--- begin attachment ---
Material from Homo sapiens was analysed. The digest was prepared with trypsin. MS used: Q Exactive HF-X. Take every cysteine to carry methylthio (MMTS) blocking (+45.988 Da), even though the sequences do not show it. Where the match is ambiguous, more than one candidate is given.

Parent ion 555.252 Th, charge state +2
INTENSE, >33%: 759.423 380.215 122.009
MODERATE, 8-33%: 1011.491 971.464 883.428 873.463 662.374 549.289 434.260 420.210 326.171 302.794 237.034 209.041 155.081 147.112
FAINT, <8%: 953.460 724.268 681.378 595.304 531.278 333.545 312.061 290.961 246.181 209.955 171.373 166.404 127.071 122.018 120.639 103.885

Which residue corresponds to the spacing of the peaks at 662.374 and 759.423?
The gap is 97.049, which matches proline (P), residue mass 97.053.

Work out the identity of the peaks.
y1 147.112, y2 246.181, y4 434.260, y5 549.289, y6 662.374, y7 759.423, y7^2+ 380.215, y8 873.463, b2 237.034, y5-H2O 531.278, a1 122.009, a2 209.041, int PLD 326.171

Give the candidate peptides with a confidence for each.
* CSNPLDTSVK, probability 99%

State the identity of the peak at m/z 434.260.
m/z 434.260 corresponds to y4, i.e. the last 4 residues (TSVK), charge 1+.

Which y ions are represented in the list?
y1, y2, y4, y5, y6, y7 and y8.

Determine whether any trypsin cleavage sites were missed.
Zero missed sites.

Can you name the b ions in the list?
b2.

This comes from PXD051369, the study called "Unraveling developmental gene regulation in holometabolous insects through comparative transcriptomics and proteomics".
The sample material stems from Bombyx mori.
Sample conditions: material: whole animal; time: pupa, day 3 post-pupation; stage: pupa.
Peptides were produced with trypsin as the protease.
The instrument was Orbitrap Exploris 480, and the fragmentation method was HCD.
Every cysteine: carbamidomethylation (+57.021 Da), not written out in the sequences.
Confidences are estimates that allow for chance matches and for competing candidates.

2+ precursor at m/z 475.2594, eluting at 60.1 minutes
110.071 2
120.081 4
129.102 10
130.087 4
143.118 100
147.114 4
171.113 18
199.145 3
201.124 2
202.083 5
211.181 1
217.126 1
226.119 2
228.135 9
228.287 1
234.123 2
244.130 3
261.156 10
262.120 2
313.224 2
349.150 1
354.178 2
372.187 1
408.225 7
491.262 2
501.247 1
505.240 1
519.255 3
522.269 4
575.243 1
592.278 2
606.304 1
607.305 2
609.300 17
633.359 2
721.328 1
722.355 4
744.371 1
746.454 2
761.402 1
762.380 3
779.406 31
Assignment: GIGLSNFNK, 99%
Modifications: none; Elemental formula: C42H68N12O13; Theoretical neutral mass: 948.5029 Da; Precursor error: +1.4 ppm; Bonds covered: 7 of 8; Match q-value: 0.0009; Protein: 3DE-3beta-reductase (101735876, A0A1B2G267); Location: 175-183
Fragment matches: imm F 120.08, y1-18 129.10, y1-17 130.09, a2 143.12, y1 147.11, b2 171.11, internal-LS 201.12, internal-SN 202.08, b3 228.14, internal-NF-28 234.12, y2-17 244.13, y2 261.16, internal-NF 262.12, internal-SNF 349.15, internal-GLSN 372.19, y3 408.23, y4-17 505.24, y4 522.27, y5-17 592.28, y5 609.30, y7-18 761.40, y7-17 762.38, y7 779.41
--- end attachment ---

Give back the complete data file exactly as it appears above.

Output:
Material from Homo sapiens was analysed. The digest was prepared with trypsin. MS used: Q Exactive HF-X. Take every cysteine to carry methylthio (MMTS) blocking (+45.988 Da), even though the sequences do not show it. Where the match is ambiguous, more than one candidate is given.

Parent ion 555.252 Th, charge state +2
INTENSE, >33%: 759.423 380.215 122.009
MODERATE, 8-33%: 1011.491 971.464 883.428 873.463 662.374 549.289 434.260 420.210 326.171 302.794 237.034 209.041 155.081 147.112
FAINT, <8%: 953.460 724.268 681.378 595.304 531.278 333.545 312.061 290.961 246.181 209.955 171.373 166.404 127.071 122.018 120.639 103.885

Which residue corresponds to the spacing of the peaks at 662.374 and 759.423?
The gap is 97.049, which matches proline (P), residue mass 97.053.

Work out the identity of the peaks.
y1 147.112, y2 246.181, y4 434.260, y5 549.289, y6 662.374, y7 759.423, y7^2+ 380.215, y8 873.463, b2 237.034, y5-H2O 531.278, a1 122.009, a2 209.041, int PLD 326.171

Give the candidate peptides with a confidence for each.
* CSNPLDTSVK, probability 99%

State the identity of the peak at m/z 434.260.
m/z 434.260 corresponds to y4, i.e. the last 4 residues (TSVK), charge 1+.

Which y ions are represented in the list?
y1, y2, y4, y5, y6, y7 and y8.

Determine whether any trypsin cleavage sites were missed.
Zero missed sites.

Can you name the b ions in the list?
b2.

This comes from PXD051369, the study called "Unraveling developmental gene regulation in holometabolous insects through comparative transcriptomics and proteomics".
The sample material stems from Bombyx mori.
Sample conditions: material: whole animal; time: pupa, day 3 post-pupation; stage: pupa.
Peptides were produced with trypsin as the protease.
The instrument was Orbitrap Exploris 480, and the fragmentation method was HCD.
Every cysteine: carbamidomethylation (+57.021 Da), not written out in the sequences.
Confidences are estimates that allow for chance matches and for competing candidates.

2+ precursor at m/z 475.2594, eluting at 60.1 minutes
110.071 2
120.081 4
129.102 10
130.087 4
143.118 100
147.114 4
171.113 18
199.145 3
201.124 2
202.083 5
211.181 1
217.126 1
226.119 2
228.135 9
228.287 1
234.123 2
244.130 3
261.156 10
262.120 2
313.224 2
349.150 1
354.178 2
372.187 1
408.225 7
491.262 2
501.247 1
505.240 1
519.255 3
522.269 4
575.243 1
592.278 2
606.304 1
607.305 2
609.300 17
633.359 2
721.328 1
722.355 4
744.371 1
746.454 2
761.402 1
762.380 3
779.406 31
Assignment: GIGLSNFNK, 99%
Modifications: none; Elemental formula: C42H68N12O13; Theoretical neutral mass: 948.5029 Da; Precursor error: +1.4 ppm; Bonds covered: 7 of 8; Match q-value: 0.0009; Protein: 3DE-3beta-reductase (101735876, A0A1B2G267); Location: 175-183
Fragment matches: imm F 120.08, y1-18 129.10, y1-17 130.09, a2 143.12, y1 147.11, b2 171.11, internal-LS 201.12, internal-SN 202.08, b3 228.14, internal-NF-28 234.12, y2-17 244.13, y2 261.16, internal-NF 262.12, internal-SNF 349.15, internal-GLSN 372.19, y3 408.23, y4-17 505.24, y4 522.27, y5-17 592.28, y5 609.30, y7-18 761.40, y7-17 762.38, y7 779.41